Yet the electoral cosmology persists. We expect our candidates to be married, particularly if they’re seeking higher office, and we prefer that those marriages are longstanding, populated with children, with perhaps a cute cat or better yet a rambunctious dog. Even when appealing to the most progressive of bases, candidates present the nuclear family as proof, as if this were a primary reason for us to trust their candidacy. I can only assume that some unmarried people, watching the show, absorb it as irrefutable truth. We begin to believe that those who are allowed to run are the very people who’ve always run, and those people are not us.
During my own campaign to serve on the school board, I was (as I have always been, and will always be) a single parent. I did not put my children’s faces on any campaign swag, nor did I take photos with them for my Facebook campaign page. My ideas for change had nothing to do with my family and everything to do with my understanding of the issues, I figured, though other candidates splashed family photos on their websites, and media questionnaires had blanks to write in the name of my spouse. On every blank, I wrote “happily divorced.” In all caps.
I was elected by a landslide, and whilst serving on the board, interviewed several candidates for district superintendent. Over my objection, the board asked candidates to bring their spouses to the interview, because the American need to ensure people are married before they’re allowed to serve their communities doesn’t, alas, end with electoral politics. Only the male superintendent finalist was married: the two women finalists brought “significant others” to the interview. I cringed inwardly as these women, knowing they were bugs under a glass, performed their respective relationships: one candidate and her “significant other” went so far as to peck each other on the lips before he left the room ahead of the start of the formal interview.
I was reminded of the way Cory Booker, the only single Democratic presidential candidate, was made to trot out Rosario Dawson after the press kept asking him about his love life. Is this a real thing, we all asked, and Cory Booker’s boo became an instant meme. But Cory Booker is a man. The conjecture wasn’t the same, not exactly. When I objected to the suggestion that the school board needed to meet a future superintendent’s significant other, I pointed out that in an employment context, such a requirement will almost always disadvantage women applicants. “But we need to know they’re committed to the community,” I was told, when I pointed out that this was discriminatory. “We need to know what they’re all about.”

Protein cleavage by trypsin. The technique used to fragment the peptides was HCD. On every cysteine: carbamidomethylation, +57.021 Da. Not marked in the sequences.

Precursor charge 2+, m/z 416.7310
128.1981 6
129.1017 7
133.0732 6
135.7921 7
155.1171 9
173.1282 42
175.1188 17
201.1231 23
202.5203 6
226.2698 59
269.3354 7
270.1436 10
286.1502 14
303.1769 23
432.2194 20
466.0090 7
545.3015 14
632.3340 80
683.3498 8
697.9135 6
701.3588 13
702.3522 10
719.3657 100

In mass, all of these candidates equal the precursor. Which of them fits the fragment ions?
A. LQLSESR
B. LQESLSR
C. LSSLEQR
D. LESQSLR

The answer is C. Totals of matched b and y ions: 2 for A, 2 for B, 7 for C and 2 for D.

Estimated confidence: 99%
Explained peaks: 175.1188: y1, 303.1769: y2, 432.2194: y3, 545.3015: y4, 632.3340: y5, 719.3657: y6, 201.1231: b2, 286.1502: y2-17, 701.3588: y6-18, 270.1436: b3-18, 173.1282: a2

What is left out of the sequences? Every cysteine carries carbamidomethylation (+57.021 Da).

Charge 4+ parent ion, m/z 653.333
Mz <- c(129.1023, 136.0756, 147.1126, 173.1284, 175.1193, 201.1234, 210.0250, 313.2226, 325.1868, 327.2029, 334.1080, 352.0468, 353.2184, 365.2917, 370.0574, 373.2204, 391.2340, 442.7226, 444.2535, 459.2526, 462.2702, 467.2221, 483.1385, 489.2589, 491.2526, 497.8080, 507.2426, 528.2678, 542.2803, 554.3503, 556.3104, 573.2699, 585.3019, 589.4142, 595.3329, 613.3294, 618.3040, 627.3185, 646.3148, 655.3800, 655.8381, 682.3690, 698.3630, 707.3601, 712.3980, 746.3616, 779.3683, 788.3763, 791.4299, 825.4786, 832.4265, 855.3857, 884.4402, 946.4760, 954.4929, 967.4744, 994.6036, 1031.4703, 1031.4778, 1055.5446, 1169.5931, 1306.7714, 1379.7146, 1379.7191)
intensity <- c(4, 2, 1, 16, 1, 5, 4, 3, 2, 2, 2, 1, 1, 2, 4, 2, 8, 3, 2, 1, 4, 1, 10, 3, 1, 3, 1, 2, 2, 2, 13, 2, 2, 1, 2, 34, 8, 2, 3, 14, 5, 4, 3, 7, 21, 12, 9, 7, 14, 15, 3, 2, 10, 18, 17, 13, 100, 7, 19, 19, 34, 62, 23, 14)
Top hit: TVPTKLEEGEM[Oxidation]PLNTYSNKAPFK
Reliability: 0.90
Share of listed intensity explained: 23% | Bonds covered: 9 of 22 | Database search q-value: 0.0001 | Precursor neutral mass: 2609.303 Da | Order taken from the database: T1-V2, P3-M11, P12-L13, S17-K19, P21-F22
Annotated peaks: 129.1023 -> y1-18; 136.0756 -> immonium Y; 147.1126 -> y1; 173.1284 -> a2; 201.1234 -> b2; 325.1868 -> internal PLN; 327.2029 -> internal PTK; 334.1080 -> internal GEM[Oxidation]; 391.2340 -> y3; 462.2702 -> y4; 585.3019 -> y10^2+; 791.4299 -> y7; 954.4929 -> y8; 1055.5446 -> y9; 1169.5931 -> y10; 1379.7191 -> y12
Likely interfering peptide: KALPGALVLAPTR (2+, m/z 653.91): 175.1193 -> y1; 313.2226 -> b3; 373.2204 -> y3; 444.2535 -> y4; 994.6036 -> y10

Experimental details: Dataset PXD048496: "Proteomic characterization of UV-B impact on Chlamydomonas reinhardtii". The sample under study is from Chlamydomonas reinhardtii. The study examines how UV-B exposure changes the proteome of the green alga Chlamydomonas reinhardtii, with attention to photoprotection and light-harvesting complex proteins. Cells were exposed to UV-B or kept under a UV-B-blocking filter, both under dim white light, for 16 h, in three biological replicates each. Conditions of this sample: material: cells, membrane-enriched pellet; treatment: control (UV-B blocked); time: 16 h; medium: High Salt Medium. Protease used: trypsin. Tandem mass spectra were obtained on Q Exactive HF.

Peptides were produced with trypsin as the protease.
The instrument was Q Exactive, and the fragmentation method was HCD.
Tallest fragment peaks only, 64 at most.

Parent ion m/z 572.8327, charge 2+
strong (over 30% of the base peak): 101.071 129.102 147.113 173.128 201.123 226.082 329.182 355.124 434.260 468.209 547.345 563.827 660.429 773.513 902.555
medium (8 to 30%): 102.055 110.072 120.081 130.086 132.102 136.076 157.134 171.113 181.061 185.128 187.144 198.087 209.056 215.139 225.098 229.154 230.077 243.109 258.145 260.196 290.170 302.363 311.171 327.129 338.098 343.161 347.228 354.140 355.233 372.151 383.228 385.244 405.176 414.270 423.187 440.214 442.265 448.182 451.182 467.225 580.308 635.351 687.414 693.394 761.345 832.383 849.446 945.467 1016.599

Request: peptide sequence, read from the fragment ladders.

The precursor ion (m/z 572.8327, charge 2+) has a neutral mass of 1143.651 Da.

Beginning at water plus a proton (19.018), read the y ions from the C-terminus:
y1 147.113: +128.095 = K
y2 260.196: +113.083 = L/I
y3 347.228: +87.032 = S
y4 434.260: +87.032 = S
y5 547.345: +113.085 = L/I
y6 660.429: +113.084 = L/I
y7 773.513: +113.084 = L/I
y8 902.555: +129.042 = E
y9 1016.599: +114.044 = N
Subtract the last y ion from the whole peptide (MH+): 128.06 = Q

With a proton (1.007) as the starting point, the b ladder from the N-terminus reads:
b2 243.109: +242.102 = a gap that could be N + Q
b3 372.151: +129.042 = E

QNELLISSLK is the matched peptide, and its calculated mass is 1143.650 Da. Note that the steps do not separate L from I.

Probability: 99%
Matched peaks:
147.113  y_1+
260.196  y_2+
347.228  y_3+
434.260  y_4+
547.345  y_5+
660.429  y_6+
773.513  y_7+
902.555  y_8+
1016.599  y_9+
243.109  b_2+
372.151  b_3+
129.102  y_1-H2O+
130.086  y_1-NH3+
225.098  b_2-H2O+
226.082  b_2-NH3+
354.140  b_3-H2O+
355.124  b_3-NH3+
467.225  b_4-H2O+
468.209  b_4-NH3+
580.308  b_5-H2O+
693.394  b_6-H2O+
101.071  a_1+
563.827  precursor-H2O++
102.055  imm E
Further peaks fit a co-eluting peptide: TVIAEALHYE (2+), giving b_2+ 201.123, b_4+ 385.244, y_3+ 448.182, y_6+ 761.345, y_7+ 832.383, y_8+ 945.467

Such is the zeitgeist, too, around unmarried women who run for office. Never mind that the job or political candidate’s family will not actually be performing the role, and never mind that we singletons tend towards volunteerism. According to the Bureau of Labor Statistics, which collects statistics on how many volunteer hours Americans commit to in a year, single volunteers outperform their married counterparts in every single category of service save work done for religious organizations.
In 2020, however, when I pretty loudly proclaimed my single parent status on the campaign trail, I wasn’t alone, and I noticed an exciting trend of women campaigning on the very fact that they were single mothers. The most famous of these was Cori Bush, who gave an electrifying victory speech on November 3. “I’ve been that single parent, struggling paycheck to paycheck, wondering how much more I’ll have to sacrifice,” she said. “I’m proud to stand before you today knowing it was this person with these experiences who moved the voters of St. Louis to do something historic. As the first Black woman, and nurse, and single mother, to have the honor of representing the state of Missouri in the US Congress, let me say this—to the Black women, the Black girls, the nurses, the essential workers, the single mothers: this is our moment.”In 2022 and beyond, let’s explode some black holes in the patriarchy, why don’t we.